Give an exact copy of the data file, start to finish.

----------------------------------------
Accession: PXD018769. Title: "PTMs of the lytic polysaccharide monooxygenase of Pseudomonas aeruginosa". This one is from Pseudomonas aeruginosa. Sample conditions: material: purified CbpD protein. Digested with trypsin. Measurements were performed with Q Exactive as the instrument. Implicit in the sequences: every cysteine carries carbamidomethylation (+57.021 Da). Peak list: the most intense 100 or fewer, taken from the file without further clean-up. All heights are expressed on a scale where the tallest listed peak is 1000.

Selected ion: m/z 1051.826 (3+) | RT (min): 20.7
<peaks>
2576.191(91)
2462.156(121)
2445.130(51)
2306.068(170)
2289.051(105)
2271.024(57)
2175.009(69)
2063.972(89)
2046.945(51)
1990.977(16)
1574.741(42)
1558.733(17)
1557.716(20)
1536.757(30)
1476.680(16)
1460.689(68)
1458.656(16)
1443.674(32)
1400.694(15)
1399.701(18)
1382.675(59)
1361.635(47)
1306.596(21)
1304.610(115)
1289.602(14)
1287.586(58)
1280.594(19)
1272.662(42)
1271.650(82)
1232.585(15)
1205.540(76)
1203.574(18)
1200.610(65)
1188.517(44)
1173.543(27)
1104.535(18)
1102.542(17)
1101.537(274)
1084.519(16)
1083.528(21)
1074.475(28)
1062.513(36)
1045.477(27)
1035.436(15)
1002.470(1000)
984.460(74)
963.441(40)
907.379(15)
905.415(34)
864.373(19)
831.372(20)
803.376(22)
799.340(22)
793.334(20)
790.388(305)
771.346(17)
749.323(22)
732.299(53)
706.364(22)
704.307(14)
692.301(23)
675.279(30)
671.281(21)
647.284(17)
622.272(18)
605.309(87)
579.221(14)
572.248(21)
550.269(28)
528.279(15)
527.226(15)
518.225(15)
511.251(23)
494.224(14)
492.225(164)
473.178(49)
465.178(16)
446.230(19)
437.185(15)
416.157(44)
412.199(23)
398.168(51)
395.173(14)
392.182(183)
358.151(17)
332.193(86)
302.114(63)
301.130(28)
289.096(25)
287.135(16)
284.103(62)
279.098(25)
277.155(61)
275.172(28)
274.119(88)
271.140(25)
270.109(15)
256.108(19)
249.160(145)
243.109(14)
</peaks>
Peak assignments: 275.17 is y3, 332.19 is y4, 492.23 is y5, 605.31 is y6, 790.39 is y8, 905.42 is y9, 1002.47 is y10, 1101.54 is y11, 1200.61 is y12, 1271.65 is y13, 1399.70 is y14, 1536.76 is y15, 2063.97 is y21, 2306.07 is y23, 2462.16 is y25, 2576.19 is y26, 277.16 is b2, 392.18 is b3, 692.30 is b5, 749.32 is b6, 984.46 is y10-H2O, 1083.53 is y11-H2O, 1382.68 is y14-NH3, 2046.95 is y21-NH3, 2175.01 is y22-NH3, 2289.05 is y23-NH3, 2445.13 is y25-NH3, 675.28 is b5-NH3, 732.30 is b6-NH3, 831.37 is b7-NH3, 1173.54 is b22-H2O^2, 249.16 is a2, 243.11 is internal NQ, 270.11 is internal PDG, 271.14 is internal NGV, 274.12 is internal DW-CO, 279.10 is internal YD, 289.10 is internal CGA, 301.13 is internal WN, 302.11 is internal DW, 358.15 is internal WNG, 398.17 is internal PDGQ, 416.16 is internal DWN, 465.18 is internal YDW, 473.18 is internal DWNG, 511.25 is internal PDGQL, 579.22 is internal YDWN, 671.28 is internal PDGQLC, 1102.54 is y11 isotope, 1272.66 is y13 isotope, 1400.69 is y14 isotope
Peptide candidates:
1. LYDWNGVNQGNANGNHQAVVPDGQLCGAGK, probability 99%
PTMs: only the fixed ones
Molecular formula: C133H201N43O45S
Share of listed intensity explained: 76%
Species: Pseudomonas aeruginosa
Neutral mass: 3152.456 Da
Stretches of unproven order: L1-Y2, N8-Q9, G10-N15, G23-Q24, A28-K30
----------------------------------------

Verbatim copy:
Accession: PXD018769. Title: "PTMs of the lytic polysaccharide monooxygenase of Pseudomonas aeruginosa". This one is from Pseudomonas aeruginosa. Sample conditions: material: purified CbpD protein. Digested with trypsin. Measurements were performed with Q Exactive as the instrument. Implicit in the sequences: every cysteine carries carbamidomethylation (+57.021 Da). Peak list: the most intense 100 or fewer, taken from the file without further clean-up. All heights are expressed on a scale where the tallest listed peak is 1000.

Selected ion: m/z 1051.826 (3+) | RT (min): 20.7
<peaks>
2576.191(91)
2462.156(121)
2445.130(51)
2306.068(170)
2289.051(105)
2271.024(57)
2175.009(69)
2063.972(89)
2046.945(51)
1990.977(16)
1574.741(42)
1558.733(17)
1557.716(20)
1536.757(30)
1476.680(16)
1460.689(68)
1458.656(16)
1443.674(32)
1400.694(15)
1399.701(18)
1382.675(59)
1361.635(47)
1306.596(21)
1304.610(115)
1289.602(14)
1287.586(58)
1280.594(19)
1272.662(42)
1271.650(82)
1232.585(15)
1205.540(76)
1203.574(18)
1200.610(65)
1188.517(44)
1173.543(27)
1104.535(18)
1102.542(17)
1101.537(274)
1084.519(16)
1083.528(21)
1074.475(28)
1062.513(36)
1045.477(27)
1035.436(15)
1002.470(1000)
984.460(74)
963.441(40)
907.379(15)
905.415(34)
864.373(19)
831.372(20)
803.376(22)
799.340(22)
793.334(20)
790.388(305)
771.346(17)
749.323(22)
732.299(53)
706.364(22)
704.307(14)
692.301(23)
675.279(30)
671.281(21)
647.284(17)
622.272(18)
605.309(87)
579.221(14)
572.248(21)
550.269(28)
528.279(15)
527.226(15)
518.225(15)
511.251(23)
494.224(14)
492.225(164)
473.178(49)
465.178(16)
446.230(19)
437.185(15)
416.157(44)
412.199(23)
398.168(51)
395.173(14)
392.182(183)
358.151(17)
332.193(86)
302.114(63)
301.130(28)
289.096(25)
287.135(16)
284.103(62)
279.098(25)
277.155(61)
275.172(28)
274.119(88)
271.140(25)
270.109(15)
256.108(19)
249.160(145)
243.109(14)
</peaks>
Peak assignments: 275.17 is y3, 332.19 is y4, 492.23 is y5, 605.31 is y6, 790.39 is y8, 905.42 is y9, 1002.47 is y10, 1101.54 is y11, 1200.61 is y12, 1271.65 is y13, 1399.70 is y14, 1536.76 is y15, 2063.97 is y21, 2306.07 is y23, 2462.16 is y25, 2576.19 is y26, 277.16 is b2, 392.18 is b3, 692.30 is b5, 749.32 is b6, 984.46 is y10-H2O, 1083.53 is y11-H2O, 1382.68 is y14-NH3, 2046.95 is y21-NH3, 2175.01 is y22-NH3, 2289.05 is y23-NH3, 2445.13 is y25-NH3, 675.28 is b5-NH3, 732.30 is b6-NH3, 831.37 is b7-NH3, 1173.54 is b22-H2O^2, 249.16 is a2, 243.11 is internal NQ, 270.11 is internal PDG, 271.14 is internal NGV, 274.12 is internal DW-CO, 279.10 is internal YD, 289.10 is internal CGA, 301.13 is internal WN, 302.11 is internal DW, 358.15 is internal WNG, 398.17 is internal PDGQ, 416.16 is internal DWN, 465.18 is internal YDW, 473.18 is internal DWNG, 511.25 is internal PDGQL, 579.22 is internal YDWN, 671.28 is internal PDGQLC, 1102.54 is y11 isotope, 1272.66 is y13 isotope, 1400.69 is y14 isotope
Peptide candidates:
1. LYDWNGVNQGNANGNHQAVVPDGQLCGAGK, probability 99%
PTMs: only the fixed ones
Molecular formula: C133H201N43O45S
Share of listed intensity explained: 76%
Species: Pseudomonas aeruginosa
Neutral mass: 3152.456 Da
Stretches of unproven order: L1-Y2, N8-Q9, G10-N15, G23-Q24, A28-K30